Taiwan Has Reasons for Banning South Park

Taiwan Has Reasons for Banning South Park

South Park is a pretty popular cartoon internationally; despite this, South Park in Mandarin Chinese is Banned in Taiwan (and for good reason).  It’s known in Taiwan as 南方四賤客, which roughly translates into Four Jackasses from the South Side.

I say this because Mandarin Chinese can be a very complicated language to translate.  To start, “南” means south or southern and “方” means square or way or side; “四” means four.  “South Side Four.”  Easy enough.  The word “賤” is most closely translated as jackass and “客” can mean anything from guests to passengers to people, depending on the context.

So, we’ll just say “four jackasses from the South Side.”  There’s some deeper super-Chinesey pun work at play (e.g. the Chinese title of The Three Musketeers) but that’s really the long and short of it.

Now, knowing that explanation, take a look at how Google tries its best to translate it all out.

 

The changes don’t stop there; I recently discovered that, while the translations of show dialogue was pretty accurate, the South Park opening in Mandarin is extremely different than in English.

For those unfamiliar with the Season 4 South Park opening, it goes like this:

LYRICS:
I’m going down to South Park; going to have myself a time.
Friendly faces everywhere; humble folks without temptation.
I’m going down to South Park; going to leave my woes behind.
Ample parking day or night; people spouting: “Howdy, neighbor!”
I’m heading down to South Park; going to see if I can’t unwind.
(Muffled) Me, I got a 10-inch penis; use your mouth if you want to clean it.
So come on down to South Park and meet some friends of mine.

 

 

 

Then there’s the Four Jackasses from the South Side opening in Mandarin Chinese.  The original Mandarin can be heard and seen in the following video, with translated English lyrics to follow.

 

 

LYRICS:
This is a friendly place; there is no violence.
Street race and become champion; if you are brave, bitch at me if you dare!
Getting good grades and being a good kid is nearly impossible.
Mother’s boobs sprout flowers; bombs explode bam bam boom boom!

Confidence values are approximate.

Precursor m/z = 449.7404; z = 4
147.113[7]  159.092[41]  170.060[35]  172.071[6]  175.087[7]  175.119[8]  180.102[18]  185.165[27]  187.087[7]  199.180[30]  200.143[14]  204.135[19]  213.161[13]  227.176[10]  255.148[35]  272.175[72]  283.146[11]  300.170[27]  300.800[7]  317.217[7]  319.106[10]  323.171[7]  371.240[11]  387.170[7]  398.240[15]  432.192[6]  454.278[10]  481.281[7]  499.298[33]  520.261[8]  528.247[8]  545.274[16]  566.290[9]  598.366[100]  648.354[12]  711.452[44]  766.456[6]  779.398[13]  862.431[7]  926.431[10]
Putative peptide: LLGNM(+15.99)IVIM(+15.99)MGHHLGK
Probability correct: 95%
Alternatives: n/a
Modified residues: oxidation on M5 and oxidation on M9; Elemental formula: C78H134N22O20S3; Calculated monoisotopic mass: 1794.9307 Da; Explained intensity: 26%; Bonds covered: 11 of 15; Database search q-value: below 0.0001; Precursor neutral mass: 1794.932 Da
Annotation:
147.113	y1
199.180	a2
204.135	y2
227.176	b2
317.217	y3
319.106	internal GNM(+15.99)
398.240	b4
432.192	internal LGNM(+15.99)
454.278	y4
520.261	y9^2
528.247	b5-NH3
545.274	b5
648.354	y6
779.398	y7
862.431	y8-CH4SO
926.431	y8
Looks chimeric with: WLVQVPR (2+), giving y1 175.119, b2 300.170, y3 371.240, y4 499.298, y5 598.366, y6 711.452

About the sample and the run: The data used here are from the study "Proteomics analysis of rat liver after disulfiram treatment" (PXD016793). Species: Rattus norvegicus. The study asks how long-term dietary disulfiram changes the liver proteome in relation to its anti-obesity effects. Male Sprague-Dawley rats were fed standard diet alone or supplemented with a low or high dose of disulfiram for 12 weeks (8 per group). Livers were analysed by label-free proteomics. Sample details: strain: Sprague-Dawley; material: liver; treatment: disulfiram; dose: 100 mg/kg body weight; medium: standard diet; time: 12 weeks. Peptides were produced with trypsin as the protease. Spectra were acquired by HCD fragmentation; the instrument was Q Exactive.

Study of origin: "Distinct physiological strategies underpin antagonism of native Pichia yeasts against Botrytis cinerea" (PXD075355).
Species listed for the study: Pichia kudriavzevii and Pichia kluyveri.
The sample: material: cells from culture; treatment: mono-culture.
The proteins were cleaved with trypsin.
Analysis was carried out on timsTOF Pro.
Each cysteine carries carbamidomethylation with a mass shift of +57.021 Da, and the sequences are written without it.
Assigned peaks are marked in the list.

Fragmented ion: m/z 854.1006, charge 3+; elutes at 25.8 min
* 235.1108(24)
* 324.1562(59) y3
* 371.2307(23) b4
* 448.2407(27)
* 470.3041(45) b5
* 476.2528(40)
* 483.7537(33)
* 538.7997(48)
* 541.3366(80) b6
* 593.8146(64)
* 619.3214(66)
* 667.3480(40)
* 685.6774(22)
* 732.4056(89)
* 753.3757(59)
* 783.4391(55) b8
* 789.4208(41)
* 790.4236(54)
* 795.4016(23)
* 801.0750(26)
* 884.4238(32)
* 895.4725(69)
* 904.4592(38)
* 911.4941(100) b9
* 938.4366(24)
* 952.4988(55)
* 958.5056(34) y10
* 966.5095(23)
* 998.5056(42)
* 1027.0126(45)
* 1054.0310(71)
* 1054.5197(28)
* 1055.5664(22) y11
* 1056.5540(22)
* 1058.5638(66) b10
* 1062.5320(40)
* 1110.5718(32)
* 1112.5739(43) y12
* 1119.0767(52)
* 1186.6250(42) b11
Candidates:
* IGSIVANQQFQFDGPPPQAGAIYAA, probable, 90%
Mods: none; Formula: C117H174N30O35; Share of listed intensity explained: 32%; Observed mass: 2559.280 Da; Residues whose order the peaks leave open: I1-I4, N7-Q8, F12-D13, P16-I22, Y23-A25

Tranquilizers in the left hand, Quaaludes in the right, amphetamines surround me!
(Muffled) Cucumber, banana, and lubricant; stupid cock, silly rod, hole-in-one.
Don’t hesitate; don’t doubt; this is a good place!

 

Again, due to the nature of translation/interpretation, that’s about as close as I can get without completely deconstructing the entire song for you.

Even in the episodes themselves, the Mandarin has strange political subtext related to Taiwan that you don’t find in the original English.  In fact, that aspect of the show is retained even in the English-language version, as if they think no one bilingual will notice the plot is different.

The Mandarin-language version was doomed, if for no other reason than the theme song; while you could get away with some controversial material in some episodes, when the first thirty seconds of every episode advocated a number of illegal/immoral behaviors, it was just a short matter of time until the Republic of China (ROC) banned the Mandarin-language version of Four Jackasses from the South Side from being shown or sold in Taiwan.

Though the Mandarin-language version of Four Jackasses from the South Side was banned from broadcast in Taiwan around a decade ago; Taiwan broadcasts the English-language version of South Park, but only around midnight on Saturday nights.

2 thoughts on “Taiwan Has Reasons for Banning South Park

  1. South Park does not translate well into Chinese. It is not banned – it is just not funny in any Chinese translation. I say this as a) Taiwanese and a) very much a South Park fan.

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